This braided grass is an attempt to model an idealistic relationship between humans and nature; non-destructive and ephemeral — surely undone with the next rainstorm. Visiting Assistant Professor of Art Jennifer Ray '07 left a human mark on the landscape without harming it.
Seaweed, Ascophyllum nodosum (2008), by Associate Professor of Biology Mary Garvin, was exhibited at Cross-Listed, a showcase of works by 18 faculty contributors across nine academic disciplines that ran this spring in Oberlin's Baron Gallery. The photograph, taken at Acadia National Park in Maine, combines two of Garvin's favorite interests: biology and photography. The exhibit sought to "mirror the academic diversity of an Oberlin class."
Cross-Listed was organized by Exhibition Initiative, a student-run organization designed to showcase the wide range of artistic talents among members of the Oberlin community. Students organize, curate, and install all of the artwork they exhibit to gain real-world experience in the arts.
An essay in the student-penned exhibition catalogue explained that in this and another work in the exhibit, Barnacles, Garvin aimed to "capture both the ephemeral and often overlooked story of organic structures and organisms."
For more information, see exhibitioninitiative.com.
Thomas Frie den '82, Director of the Centers for Disease Control and Prevention and Oberlin's 2012 Commencement Speaker, had a hard time admitting his one guilty pleasure. He did tell us, but he couldn't resist taking all the guilt (and pleasure) out of it.
"I will admit to one guilty pleasure, and that's dessert — especially cheesecake, which is a specialty in New York where I grew up. Of course, most desserts are energy dense and contain a lot of calories without much nutritional value, so moderation is key. And I know that when I do indulge in a dessert, I'll have to hit the squash court a little harder the next day to burn off those extra calories."
A MOVING CLOCK TICKS SLOWLY.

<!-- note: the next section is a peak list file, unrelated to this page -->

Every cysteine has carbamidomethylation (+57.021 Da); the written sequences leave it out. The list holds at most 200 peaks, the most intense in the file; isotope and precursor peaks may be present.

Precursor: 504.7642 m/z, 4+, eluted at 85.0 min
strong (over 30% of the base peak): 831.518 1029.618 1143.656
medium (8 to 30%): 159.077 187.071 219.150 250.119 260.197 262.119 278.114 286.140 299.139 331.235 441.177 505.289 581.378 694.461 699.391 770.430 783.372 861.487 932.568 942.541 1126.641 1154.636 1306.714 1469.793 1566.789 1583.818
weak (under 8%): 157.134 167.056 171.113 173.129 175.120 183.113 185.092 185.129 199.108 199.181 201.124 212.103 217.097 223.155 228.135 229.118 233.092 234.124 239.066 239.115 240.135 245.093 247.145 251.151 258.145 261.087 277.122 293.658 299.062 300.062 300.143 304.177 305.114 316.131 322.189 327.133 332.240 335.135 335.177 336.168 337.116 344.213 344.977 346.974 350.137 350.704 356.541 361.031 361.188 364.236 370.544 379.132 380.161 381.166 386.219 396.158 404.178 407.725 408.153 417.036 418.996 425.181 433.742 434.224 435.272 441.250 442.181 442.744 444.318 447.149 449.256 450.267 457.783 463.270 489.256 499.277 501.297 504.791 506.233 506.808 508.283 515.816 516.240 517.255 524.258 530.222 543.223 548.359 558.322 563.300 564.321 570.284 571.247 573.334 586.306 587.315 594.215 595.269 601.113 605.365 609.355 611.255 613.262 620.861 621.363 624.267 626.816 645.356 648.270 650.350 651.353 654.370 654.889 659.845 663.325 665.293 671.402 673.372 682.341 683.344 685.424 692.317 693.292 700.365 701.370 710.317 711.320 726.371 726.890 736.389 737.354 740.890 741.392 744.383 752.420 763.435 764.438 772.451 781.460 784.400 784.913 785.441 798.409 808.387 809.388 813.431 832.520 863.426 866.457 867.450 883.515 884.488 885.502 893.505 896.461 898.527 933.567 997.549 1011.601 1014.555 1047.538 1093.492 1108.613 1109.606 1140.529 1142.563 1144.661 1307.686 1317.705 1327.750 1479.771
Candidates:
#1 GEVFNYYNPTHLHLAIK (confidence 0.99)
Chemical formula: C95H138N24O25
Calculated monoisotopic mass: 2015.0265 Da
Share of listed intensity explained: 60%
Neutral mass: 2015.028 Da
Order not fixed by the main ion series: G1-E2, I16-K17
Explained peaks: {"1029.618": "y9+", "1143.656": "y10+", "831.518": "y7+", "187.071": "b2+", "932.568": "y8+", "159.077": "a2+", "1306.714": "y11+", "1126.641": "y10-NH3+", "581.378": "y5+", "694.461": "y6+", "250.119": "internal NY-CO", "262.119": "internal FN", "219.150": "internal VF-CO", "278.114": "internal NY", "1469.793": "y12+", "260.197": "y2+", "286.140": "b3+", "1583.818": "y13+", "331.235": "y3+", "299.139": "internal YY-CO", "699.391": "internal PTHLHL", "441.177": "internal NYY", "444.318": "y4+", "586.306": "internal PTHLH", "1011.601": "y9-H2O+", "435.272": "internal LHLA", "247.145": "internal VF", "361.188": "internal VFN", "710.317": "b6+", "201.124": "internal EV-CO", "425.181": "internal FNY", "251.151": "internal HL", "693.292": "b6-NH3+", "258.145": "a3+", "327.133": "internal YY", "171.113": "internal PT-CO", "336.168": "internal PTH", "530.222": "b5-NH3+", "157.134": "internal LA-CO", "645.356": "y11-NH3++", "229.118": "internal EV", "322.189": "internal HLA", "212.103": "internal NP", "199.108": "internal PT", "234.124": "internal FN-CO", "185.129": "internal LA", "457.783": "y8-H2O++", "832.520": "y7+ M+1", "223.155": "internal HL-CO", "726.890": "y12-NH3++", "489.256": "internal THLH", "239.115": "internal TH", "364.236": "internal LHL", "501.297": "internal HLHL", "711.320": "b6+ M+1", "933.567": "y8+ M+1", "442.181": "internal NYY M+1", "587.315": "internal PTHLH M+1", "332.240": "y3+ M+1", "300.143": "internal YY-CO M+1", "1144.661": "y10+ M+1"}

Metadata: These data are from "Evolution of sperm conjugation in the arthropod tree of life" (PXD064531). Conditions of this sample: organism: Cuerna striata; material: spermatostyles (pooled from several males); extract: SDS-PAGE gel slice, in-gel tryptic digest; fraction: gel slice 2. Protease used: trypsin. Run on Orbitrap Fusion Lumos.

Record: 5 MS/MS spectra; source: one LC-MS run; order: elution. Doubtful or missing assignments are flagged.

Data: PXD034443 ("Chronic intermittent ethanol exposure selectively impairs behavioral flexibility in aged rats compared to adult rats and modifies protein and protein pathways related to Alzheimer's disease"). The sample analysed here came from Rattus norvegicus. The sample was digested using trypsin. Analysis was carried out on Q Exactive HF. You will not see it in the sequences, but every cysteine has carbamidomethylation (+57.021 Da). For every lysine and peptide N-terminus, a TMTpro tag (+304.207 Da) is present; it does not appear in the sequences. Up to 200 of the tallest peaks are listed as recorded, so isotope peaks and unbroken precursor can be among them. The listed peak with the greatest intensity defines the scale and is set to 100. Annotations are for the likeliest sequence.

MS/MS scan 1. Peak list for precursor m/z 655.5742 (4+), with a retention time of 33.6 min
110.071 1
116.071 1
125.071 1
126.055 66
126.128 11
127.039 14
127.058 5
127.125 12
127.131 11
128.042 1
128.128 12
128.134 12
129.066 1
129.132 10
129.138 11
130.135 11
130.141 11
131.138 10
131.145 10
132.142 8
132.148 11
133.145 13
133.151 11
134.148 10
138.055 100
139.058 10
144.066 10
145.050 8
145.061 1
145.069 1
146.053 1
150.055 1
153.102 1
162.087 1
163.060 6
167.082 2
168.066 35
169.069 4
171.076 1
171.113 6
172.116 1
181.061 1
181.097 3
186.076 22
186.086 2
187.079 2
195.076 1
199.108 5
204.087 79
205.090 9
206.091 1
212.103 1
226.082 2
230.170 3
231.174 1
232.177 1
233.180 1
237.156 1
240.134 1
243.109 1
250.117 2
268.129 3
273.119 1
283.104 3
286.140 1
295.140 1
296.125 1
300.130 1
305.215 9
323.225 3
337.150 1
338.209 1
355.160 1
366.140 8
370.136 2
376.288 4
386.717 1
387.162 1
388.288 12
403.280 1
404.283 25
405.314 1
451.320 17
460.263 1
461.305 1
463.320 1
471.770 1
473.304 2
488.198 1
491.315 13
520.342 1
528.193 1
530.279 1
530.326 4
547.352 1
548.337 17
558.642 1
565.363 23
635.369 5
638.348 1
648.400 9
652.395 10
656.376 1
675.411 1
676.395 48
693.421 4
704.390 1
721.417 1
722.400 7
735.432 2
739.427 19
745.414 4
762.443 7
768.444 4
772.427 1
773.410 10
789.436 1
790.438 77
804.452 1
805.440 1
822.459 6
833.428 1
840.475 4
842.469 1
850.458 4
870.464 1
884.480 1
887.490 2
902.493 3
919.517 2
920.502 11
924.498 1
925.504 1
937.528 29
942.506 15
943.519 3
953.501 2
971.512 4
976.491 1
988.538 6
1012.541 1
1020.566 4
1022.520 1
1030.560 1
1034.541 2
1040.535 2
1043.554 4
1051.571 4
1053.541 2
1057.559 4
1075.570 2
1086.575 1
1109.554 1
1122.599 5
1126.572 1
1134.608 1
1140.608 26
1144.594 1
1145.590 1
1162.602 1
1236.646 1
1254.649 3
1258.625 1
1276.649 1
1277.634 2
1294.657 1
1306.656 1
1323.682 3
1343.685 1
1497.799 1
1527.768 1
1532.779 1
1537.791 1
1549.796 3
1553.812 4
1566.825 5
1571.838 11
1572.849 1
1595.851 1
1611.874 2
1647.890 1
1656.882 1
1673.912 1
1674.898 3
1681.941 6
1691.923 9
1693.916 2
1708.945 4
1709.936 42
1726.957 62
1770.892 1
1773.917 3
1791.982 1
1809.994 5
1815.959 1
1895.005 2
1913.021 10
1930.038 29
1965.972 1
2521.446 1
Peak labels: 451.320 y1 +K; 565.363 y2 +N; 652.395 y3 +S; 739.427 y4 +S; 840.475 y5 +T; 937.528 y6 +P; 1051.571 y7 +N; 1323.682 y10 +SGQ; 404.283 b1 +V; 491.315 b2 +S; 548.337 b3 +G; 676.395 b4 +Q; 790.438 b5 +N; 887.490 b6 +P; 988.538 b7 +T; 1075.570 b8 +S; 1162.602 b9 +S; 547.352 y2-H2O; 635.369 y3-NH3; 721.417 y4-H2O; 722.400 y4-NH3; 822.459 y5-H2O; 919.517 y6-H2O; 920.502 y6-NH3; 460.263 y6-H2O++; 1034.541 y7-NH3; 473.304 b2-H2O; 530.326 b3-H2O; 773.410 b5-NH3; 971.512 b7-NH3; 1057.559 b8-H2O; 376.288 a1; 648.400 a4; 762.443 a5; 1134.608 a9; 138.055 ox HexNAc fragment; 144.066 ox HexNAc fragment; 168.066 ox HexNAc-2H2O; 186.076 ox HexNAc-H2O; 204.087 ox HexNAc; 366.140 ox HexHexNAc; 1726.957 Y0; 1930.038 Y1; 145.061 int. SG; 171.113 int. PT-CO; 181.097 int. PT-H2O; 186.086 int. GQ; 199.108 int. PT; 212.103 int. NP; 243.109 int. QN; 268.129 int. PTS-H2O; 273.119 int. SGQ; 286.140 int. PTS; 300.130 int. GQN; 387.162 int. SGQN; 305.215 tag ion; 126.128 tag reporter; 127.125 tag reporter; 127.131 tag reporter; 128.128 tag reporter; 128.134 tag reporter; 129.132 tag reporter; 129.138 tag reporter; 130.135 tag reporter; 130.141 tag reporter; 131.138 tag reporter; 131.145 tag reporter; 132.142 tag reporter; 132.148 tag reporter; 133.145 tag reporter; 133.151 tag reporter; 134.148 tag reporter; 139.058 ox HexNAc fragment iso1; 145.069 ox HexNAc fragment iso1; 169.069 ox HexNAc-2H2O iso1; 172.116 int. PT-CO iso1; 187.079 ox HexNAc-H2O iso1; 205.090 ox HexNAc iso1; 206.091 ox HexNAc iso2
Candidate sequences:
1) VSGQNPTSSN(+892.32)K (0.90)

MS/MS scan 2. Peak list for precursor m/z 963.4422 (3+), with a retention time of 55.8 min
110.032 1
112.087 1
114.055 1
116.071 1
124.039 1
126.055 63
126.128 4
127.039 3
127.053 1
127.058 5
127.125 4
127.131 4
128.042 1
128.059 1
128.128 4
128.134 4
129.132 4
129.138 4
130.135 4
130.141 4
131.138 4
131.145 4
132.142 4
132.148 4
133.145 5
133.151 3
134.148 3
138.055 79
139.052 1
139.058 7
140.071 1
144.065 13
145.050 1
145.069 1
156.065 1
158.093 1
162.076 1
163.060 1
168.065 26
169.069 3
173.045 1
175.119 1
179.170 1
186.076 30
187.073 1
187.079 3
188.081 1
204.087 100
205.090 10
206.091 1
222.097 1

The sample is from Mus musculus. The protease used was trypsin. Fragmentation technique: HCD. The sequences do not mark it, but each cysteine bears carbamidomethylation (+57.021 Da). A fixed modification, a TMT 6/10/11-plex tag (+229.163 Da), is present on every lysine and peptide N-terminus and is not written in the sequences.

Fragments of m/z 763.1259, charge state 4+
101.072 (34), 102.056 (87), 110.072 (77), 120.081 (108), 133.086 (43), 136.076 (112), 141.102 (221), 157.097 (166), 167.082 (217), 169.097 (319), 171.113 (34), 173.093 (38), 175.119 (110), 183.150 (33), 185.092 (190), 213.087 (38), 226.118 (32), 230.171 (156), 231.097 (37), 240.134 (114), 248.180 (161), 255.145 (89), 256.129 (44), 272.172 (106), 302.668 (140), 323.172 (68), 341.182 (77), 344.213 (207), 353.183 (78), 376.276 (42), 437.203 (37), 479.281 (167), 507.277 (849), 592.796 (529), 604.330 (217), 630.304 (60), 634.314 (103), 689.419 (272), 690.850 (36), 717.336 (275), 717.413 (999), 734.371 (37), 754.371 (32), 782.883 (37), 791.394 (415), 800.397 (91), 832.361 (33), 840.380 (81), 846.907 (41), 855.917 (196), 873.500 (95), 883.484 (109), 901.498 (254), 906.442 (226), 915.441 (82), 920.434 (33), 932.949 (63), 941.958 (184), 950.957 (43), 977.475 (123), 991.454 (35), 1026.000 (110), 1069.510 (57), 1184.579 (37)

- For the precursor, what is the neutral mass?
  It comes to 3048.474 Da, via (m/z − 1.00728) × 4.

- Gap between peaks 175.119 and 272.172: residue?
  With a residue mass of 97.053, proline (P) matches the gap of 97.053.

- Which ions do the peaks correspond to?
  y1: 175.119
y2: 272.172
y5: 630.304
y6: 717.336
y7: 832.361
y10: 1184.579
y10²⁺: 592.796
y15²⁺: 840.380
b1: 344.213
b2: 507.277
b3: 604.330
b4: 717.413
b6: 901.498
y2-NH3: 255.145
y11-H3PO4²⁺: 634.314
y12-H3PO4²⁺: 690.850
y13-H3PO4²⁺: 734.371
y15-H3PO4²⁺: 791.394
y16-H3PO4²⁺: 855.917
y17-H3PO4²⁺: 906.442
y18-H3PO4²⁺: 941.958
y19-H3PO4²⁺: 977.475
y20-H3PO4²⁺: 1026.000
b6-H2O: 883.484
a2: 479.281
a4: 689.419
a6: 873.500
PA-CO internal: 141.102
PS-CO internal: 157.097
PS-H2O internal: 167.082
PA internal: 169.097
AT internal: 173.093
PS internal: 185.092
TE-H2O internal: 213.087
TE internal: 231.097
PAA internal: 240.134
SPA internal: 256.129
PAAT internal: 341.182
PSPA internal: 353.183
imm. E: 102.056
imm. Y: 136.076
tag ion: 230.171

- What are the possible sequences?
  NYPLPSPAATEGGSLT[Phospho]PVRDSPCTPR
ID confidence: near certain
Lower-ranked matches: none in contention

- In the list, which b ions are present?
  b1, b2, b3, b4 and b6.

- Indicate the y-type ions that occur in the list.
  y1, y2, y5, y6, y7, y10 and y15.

That is, in the reference frame where the clock moves, that clock ticks off less time than actually elapses. In the clock's own reference frame, it keeps perfectly accurate time.
A MOVING ROD IS SHORT.
But, again, in its own reference frame, that rod is not short.
A MOVING PAIR OF CLOCKS IS NOT SYNCHORNIZED.
But, again, in that pair's own reference frame, the two clocks are synchronized.
THAT'S ALL THERE IS TO IT.
Relativity has a reputation for being complex, arcane, and unfathomable. But items 1, 2, and 3 above contain the entirety of relativity. Unexpected? Yes. Counterintuitive? Yes. Profound? Yes. Complicated? No.
THESE THREE ITEAMS HAVE MANY CONSEQUENCES.
They're short and they're simple, but any alteration of such fundamental concepts as space and time are bound to have a lot of consequences. For example, see 6-9:
OUR LANGUAGE WORKS AGAINST OUR UNDERSTANDING OF RELATIVITY.
There is a past tense, a future tense, and a present tense, but there should also be a tense for "maybe in the past, maybe in the future, maybe in the present, depending upon reference frame."
IF EFFECT ALWAYS FOLLOW CAUSE, THEN NO INFORMATION CAN TRAVEL FASTER THAN LIGHT.
Some say that this "speed limit" comes from relativity alone, but it requires also the assumption of causality.
BUT DESPITE THIS SPEED LIMIT, WITH FAST TRAVEL YOU COULD REACH ANY DISTANT STAR WITHIN YOUR LIFETIME.
Because while you're traveling to that star, the clock that is your aging will tick slowly.
A MOVING OBJECT RESPONDS SLUGGISHLY TO FORCES.
But in that object's own reference frame, it responds to forces in the same way it always has. This is the physical content of the equation E = mc2.
OUR UNIVERSE IS ENDLESSLY SURPRISING, AND THEREFORE SUPREMELY DELICIOUS.
I've been studying the implications of items 1, 2, and 3 for 39 years, yet still I stumble upon the unexpected. Relativity continues to surprise and delight me.